To test if macrophage uPA overexpression induces histologic features of plaque rupture in advanced atherosclerotic lesions, BM from either SR-uPA+/0 or non-transgenic male SR-uPA0/0Apoe−/− donors was transplanted into lethally irradiated 35-wk old non-transgenic female Apoe−/− mice. Mice were killed 8 – 13 wk after BM transplant (BMT). BMT into older mice was necessary because germline transgenic SR-uPA+/0Apoe−/− mice die at 15–30 wk of age,23 before they can develop advanced atherosclerotic lesions.26
See the online-only Data Supplement.
See the online-only Data Supplement
Total RNA was extracted from innominate arteries. Aortae were removed and incubated overnight in M199 (GIBCO). Plasminogen activator (PA) activity in aortic-conditioned medium was measured.27, 28 See the online-only Data Supplement for further details.
Innominate arteries were dissected free, placed in formalin for over 48 h, embedded in paraffin, and sectioned starting at the proximal end. Arteries examined for evidence of plaque rupture features were all harvested 10 wk post-transplant. In a subset of mice (8 per group) we excised aortic roots, embedded them in OCT, and sectioned them.23 See the online-only Data Supplement for further details.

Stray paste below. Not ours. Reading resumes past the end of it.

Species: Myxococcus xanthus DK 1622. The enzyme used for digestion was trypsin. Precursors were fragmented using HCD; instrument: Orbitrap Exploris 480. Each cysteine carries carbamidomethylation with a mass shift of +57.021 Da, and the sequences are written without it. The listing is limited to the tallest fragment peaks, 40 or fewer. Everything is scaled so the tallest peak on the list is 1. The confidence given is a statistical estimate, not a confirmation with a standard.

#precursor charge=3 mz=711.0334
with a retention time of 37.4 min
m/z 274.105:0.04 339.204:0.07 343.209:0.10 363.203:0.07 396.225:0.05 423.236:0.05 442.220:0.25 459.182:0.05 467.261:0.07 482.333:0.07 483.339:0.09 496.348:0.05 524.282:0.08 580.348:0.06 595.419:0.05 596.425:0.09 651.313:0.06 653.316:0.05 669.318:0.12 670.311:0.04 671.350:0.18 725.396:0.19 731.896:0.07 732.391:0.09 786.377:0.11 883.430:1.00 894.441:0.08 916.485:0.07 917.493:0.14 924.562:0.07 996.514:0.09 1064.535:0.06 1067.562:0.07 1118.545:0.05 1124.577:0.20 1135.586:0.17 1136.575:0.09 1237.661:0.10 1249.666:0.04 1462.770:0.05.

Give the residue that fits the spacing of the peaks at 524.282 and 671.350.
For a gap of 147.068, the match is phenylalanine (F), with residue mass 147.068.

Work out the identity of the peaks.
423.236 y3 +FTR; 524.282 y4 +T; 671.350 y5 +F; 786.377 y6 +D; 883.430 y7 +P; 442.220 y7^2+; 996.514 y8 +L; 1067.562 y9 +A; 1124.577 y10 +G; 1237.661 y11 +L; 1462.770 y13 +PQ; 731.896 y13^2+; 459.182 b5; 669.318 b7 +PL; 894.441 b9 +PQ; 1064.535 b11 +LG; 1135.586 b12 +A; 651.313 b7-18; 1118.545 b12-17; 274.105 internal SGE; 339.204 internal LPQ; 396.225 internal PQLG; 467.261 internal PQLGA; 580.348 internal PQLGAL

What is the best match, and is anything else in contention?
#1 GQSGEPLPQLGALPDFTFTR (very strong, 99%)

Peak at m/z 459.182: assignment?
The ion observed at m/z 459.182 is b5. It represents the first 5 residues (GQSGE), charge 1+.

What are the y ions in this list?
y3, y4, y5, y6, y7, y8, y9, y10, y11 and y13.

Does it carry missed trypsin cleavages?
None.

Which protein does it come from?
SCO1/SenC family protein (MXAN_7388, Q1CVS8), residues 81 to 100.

Entry of BM donor cells into recipient innominate lesions was investigated by staining serial innominate artery sections with antibodies to GFP (Molecular Probes) and to the macrophage antigen Mac-3 (PharMingen). We analyzed innominate lesion histology using established methods.22 Stains in each set included: hematoxylin and eosin (H & E), picrosirius red to detect collagen, Verhoeff-Van Gieson to visualize medial elastin, Carstairs to detect fibrin and red blood cells, fibrin(ogen) immunostain (Dako), and Mac-2 immunostain (Cedarlane Labs) to detect macrophages. Intraplaque hemorrhage, fibrin deposition, medial elastin breaks, and fibrous cap disruption were identified by an observer blinded to genotype, using published criteria.22 These criteria included: fibrous cap disruption was present if at least 3 sections separated by 50 μm showed discontinuity or disruption of the fibrous cap accompanied by disruption of the underlying plaque structure. Intraplaque hemorrhage was defined as extraluminal red blood cells in at least 3 sections separated by 50 μm. Fibrin deposition was identified by the presence of both red-orange Carstairs stain and fibrin(ogen) immunostain in the same location in a minimum of 3 step sections per artery. Intraplaque hemorrhages were assessed by a second blinded observer, whose assessments were nearly identical to those of the first observer. Sections of aortic roots were stained with H & E and Mac-2, and intimal lesion area, intimal Mac-2-stained area, and percentage Mac-2-stained area measured.23 The presence of intraplaque hemorrhage was evaluated on H & E-stained slides. See the online-only Data Supplement for further details.